The Palestinian catastrophe of 1948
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- The Continuing Catastrophe
- Scottish Friends of Palestine, Palestine
Information Bulletin, 1 July 1998. A summary of events
in the first week of 1948. Contradiction between the aim to
destroy Palestine and Israel's need of Palestine.
- Palestinian Refugees
- U.S. State Department Briefing, National Press Club, Washington,
D.C. 3 March 2000. Regarding the Palestinian right of return.
Testimony by a survivor of the Kantura massacre in 1948 and by
the legal advisor to the delegation to the peace negotiations
1991-93, who aims to correct a version of history that has
suffered from exclusion and denial.
- Arabs and Jews unite to commemorate massacre
- By Robert Fisk, The Indpendent, 15
March 2001. A group of British Jews and Arabs in London
commemorates the Israeli massacre of Arab men, women and
children at Deir Yassin in 1948, which contributed more than
anything else to the mass exodus of Palestinians from their
land at the time of the founding of the Israeli state.
- Deir Yassin remembers and
The Quilt: Much
too little, much too late, much too easy. Pathetic response from
Arab American Organizations
- Mid-East Realities, 19 April 1998.
Most Arab regimes and the groups they sponsor in Washington
act far too late and far too little, not to mention their
weakness and corruption, amateurism and repression. The recent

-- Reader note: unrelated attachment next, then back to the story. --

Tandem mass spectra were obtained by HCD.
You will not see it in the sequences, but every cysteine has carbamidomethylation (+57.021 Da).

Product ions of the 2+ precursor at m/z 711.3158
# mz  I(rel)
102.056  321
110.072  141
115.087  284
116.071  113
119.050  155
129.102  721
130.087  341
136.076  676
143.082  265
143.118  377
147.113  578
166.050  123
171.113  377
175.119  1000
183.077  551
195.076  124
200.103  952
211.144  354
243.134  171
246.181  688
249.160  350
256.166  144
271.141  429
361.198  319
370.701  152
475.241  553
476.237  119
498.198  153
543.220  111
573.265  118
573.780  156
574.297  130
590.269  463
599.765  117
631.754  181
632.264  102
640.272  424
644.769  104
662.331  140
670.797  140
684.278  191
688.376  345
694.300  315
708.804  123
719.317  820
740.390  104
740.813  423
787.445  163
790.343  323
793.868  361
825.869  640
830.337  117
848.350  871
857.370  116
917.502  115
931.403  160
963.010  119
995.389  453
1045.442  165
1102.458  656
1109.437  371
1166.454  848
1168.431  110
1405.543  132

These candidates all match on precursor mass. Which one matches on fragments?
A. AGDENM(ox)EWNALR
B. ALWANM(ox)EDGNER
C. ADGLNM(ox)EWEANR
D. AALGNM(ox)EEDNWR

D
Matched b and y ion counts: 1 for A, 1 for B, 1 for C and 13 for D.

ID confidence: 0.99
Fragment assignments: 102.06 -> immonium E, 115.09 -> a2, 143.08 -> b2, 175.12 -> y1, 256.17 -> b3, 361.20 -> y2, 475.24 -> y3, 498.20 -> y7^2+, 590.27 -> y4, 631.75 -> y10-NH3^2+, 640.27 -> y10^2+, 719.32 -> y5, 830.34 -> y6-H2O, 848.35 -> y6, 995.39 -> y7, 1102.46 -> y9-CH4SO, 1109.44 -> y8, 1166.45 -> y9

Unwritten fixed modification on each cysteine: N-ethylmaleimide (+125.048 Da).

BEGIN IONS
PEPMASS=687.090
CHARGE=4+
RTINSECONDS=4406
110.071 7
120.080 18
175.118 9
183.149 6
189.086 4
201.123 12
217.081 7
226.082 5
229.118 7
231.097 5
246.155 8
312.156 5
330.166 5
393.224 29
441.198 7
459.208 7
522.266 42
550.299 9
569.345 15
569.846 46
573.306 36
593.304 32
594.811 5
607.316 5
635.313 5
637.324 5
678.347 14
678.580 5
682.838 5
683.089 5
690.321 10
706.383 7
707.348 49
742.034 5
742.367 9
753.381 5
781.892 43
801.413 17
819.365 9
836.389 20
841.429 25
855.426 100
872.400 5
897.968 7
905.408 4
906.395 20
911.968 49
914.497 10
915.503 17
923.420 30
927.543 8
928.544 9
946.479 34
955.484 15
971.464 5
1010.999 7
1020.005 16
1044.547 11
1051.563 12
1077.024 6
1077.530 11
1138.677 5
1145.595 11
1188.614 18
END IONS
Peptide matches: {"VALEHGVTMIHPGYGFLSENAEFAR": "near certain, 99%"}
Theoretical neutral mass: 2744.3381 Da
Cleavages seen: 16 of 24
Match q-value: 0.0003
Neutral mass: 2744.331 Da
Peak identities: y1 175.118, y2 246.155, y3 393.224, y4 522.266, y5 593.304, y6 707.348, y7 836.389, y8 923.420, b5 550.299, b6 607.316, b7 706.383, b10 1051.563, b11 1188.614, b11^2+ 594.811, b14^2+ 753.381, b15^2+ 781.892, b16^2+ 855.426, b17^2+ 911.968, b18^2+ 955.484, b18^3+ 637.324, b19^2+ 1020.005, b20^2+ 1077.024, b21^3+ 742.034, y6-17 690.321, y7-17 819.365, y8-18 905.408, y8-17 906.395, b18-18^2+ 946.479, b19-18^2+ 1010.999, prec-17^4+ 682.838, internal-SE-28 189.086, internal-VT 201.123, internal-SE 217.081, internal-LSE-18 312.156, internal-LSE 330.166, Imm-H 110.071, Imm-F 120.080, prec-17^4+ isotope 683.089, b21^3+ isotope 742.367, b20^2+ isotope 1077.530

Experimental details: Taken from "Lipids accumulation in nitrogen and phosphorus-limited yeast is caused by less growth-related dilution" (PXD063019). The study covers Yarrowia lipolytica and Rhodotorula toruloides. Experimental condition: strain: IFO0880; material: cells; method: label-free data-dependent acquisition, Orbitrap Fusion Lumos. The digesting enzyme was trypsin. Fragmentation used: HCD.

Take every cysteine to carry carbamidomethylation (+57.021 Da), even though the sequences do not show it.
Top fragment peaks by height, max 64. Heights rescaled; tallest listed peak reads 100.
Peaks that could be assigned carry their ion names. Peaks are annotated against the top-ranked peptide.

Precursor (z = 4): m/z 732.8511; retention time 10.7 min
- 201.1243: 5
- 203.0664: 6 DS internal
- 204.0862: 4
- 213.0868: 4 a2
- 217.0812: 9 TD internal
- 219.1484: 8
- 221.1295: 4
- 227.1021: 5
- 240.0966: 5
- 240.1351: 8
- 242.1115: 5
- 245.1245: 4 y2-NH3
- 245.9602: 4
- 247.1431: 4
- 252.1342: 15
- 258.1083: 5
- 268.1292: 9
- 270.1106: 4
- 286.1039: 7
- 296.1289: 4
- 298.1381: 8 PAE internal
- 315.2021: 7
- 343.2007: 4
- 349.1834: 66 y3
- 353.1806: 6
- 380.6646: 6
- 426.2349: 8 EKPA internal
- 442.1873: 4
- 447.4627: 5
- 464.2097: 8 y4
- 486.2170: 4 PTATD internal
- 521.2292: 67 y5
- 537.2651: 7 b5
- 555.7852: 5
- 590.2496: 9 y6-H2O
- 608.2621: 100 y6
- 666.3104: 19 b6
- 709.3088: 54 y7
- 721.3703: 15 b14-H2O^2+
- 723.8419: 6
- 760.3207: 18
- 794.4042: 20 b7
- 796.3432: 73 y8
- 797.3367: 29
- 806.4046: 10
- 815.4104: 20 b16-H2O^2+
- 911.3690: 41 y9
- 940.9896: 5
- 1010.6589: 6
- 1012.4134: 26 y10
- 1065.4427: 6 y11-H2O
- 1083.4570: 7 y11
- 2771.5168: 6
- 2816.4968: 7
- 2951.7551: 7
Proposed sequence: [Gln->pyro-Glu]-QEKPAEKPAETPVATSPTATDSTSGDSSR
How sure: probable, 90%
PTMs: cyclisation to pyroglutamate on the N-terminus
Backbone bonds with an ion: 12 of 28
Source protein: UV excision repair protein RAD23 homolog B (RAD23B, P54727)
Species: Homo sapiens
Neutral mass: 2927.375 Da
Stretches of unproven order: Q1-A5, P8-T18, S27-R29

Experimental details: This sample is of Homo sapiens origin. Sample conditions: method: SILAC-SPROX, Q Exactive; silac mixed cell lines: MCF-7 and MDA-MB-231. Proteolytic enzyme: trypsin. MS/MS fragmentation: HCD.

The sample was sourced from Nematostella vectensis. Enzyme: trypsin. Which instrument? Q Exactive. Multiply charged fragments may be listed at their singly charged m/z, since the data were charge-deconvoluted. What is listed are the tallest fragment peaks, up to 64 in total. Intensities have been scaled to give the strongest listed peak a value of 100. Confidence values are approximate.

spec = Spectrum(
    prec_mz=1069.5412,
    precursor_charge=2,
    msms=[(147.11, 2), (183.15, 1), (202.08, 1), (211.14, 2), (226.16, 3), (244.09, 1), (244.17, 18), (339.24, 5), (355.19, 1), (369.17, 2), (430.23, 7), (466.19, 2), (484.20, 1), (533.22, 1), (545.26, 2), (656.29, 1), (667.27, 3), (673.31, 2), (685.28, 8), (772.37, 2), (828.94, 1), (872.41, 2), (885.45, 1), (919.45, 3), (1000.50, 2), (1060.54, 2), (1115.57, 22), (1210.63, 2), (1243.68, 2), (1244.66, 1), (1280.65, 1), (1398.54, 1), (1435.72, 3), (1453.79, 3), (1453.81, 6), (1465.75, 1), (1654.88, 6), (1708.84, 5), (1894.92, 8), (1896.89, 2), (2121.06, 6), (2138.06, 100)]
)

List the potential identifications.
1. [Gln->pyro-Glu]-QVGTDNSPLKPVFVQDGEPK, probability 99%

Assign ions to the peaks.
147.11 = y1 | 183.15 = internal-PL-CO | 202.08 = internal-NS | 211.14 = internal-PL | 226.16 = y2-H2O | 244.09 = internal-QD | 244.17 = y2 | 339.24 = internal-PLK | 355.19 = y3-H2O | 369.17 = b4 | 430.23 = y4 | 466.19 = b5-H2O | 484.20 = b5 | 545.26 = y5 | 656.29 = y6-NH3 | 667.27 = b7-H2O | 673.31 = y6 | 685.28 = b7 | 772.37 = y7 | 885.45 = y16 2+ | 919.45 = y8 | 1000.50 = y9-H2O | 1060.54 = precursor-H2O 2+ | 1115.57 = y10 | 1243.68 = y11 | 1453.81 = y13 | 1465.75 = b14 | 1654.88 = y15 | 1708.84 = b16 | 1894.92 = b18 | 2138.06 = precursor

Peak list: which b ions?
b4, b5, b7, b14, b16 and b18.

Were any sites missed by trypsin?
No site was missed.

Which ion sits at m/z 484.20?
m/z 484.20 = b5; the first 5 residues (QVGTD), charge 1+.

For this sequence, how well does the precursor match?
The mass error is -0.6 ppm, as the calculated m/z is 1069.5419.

Deir Yassin newspaper ad and
The Quilt of the
Arab-American Anti-Discrimination Committee [ADC].
- AP Misstating Refugees' FateAgain!
- By Sami Deeb, 8 January 2001. A letter to the Associated Press
to correct its bias. The vast majority of the 1948 Palestinian
refugees (over 90 percent) were either expelled by Israel, or
fled in panic in the face of the advancing Israeli army, which
consciously and deliberately used massacres and terror as means
to force the Palestinians to leave, and Israel's historians
have recognized this fact well over a decade ago.
The Second Half of 1948: The Sharon-Ya'Alon
- By Prof. Tanya Reinhart, Mid-East Realities,
[20 June 2001]. The Israeli military and political
elites deliberated how to keep maximum land with minimum
Palestinian population. The 1948 leadersAlon, Sharon,
Dayan, Rabin and Peressought the redemption of land, but
because this would make Palestinians into Israeli citizens,
with Jews have a minority status, two plans were developed.
The Alon plan for annexation of 35-40% of the territories, and
self-rule in a confederation for the rest.